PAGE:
Getting into Martian Orbit [infographic]

Getting Into Martian Orbit! (Review)

Mars Orbiter Mission aka Mangalyaan, successfully made into the Mars orbit! Kudos to all people who streamlined this project!

The spacecraft has been unofficially called since as Mangalyaan (मंगलयान). The term Mangalyaan is actually referred as ‘Mars Vehicle’. Mangal (मंगल) means Mars and Yaan (यान) means Vehicle.

Mangalyaan Quick Timeline

Mangalyaan Quick Timeline

With the success of Mars mission, India became the first country in Asia and also the first country ever in the world to place a spacecraft into Mars orbit in its very first attempt. That’s a huge record breaking success. Along with it, ISRO became the fourth space agency to reach Mars, after the Soviet space program, NASA, and the European Space Agency. Also to noted that our mission is the cheapest Mars mission compared to other successful and failed global missions. No space for poverty vs. scientific achievements here.

Quotes from Times of India

At approximately Rs 450 crore or around $75 million, the cost of the mission was only about one-tenth of the $670 million Nasa spent on its Maven explorer.

European space agency’s 2003 Mars express orbiter had cost about $386 million. Another exploration mission by Japanese, which failed to enter the Red Planet’s orbit, had cost more than double than that of Mangalyaan. Russia’s Phobos-Grunt which failed to leave the earth’s orbit cost about $117 million.

India has been particularly proud that MOM was developed with homegrown technology.

Quotes from BBC

Many, however, say this bid to reach Mars is a “delusional dream” of India seeking super-power status since 400 million Indians still live without electricity and 600 million people still do not have access to toilets.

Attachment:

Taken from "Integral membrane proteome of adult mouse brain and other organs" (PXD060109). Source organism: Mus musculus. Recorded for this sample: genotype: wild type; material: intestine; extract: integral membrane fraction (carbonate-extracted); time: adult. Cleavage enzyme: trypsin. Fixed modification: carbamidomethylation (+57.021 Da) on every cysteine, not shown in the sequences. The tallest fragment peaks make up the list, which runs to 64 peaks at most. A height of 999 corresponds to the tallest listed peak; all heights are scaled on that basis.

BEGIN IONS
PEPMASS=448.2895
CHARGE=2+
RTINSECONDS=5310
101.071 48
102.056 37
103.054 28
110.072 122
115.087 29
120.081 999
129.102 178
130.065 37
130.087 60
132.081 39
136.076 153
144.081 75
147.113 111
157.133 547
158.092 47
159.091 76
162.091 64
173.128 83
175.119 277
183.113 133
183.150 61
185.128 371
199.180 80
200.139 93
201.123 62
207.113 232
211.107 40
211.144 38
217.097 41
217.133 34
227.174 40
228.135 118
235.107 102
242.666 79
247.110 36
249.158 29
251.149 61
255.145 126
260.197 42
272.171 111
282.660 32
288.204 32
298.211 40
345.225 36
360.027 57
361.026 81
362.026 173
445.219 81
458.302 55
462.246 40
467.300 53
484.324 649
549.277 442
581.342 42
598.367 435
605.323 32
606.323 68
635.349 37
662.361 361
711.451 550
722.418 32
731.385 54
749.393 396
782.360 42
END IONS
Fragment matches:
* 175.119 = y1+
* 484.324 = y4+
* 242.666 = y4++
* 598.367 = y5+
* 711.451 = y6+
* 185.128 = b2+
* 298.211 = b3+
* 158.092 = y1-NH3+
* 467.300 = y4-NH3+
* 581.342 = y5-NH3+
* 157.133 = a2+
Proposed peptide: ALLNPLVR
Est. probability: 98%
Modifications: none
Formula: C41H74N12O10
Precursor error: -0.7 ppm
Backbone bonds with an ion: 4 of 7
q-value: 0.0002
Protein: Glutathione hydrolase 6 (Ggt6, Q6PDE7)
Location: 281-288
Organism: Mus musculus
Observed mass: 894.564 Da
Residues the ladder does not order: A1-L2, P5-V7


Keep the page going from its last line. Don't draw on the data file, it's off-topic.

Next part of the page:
However, in real terms, the Mangalyaan has cost India just about four rupees (seven cents; four pence) per person – which is chicken feed for a country of 1.2 billion people.

Another quote from BBC

Though India says its Mars mission is the cheapest inter-planetary mission ever to have been undertaken in half a century of space exploration, some are questioning its scientific purpose.

“This is a highly suboptimal mission with limited scientific objectives,” says D Raghunandan of Delhi Science Forum, a think tank.

Others like economist-activist Jean Dreze have said the mission “seems to be part of the Indian elite’s delusional quest for superpower status”.

Rejecting such talk, a top government official says: “We have heard these arguments since the 1960s, about India being a poor country not needing or affording a space programme.

“If we can’t dare to dream big it would leave us as hewers of wood and drawers of water! India is today too big to be just living on the fringes of high technology.”

We had a few technical challenges though. The hardest one was the use of PSLV to launch the spacecraft instead of GSLV. PSLV is a Polar launch vehicle and GSLV is Geo-Stationary launch vehicle. Technically, Polar launch vehicles are not designed to launch interplanetary space missions. The world uses Geo-Stationary launch vehicles for that purpose. But the real hard nut was the trust bit. PSLV has proven its worthiness in many successful missions, while GSLV had a very few successful missions.

Because of the use of PSLV, we had to take few series of orbit raising maneuvers instead of placing the spacecraft directly into Trans-Martian Trajectory (direct injection). That’s the reason why NASA’s MAVEN reached Mars first even though it was launched some days after the launch of Mangalyaan. But many are largely ignorant about this fact and they use this information to criticize the side-step of India’s first inter-planetary mission. Sad!

But hey, that’s ok. After all, we did reached Mars in our first attempt, didn’t we? 😉

Getting into Martian Orbit [infographic]

Getting into Martian Orbit [infographic]

One suggestion to ISRO

Almost all NASA materials are in the public domain. NASA materials are not protected by copyright unless noted! Refer: http://www.jsc.nasa.gov/policies.html#Guidelines
I would suggest adapting the same policy for ISRO too. That’s one area where ISRO still lacks. Refer:  http://www.isro.org/scripts/termsofuse.aspx

If ISRO officials are reading this article, please consider my suggestion to remove the copyrights.

If you can’t read the Devanagari (देवनागरी) Hindi (हिन्दी) scripts used in this article, please turn on Unicode (UTF-8) support in your web browser or install supported fonts.

Further reading: http://www.isro.org/mars/updates.aspx, http://www.nasaspaceflight.com/2014/09/draft-indias-mom-spacecraft-arrive-mars/

Corrections and suggestions to this article are most welcome.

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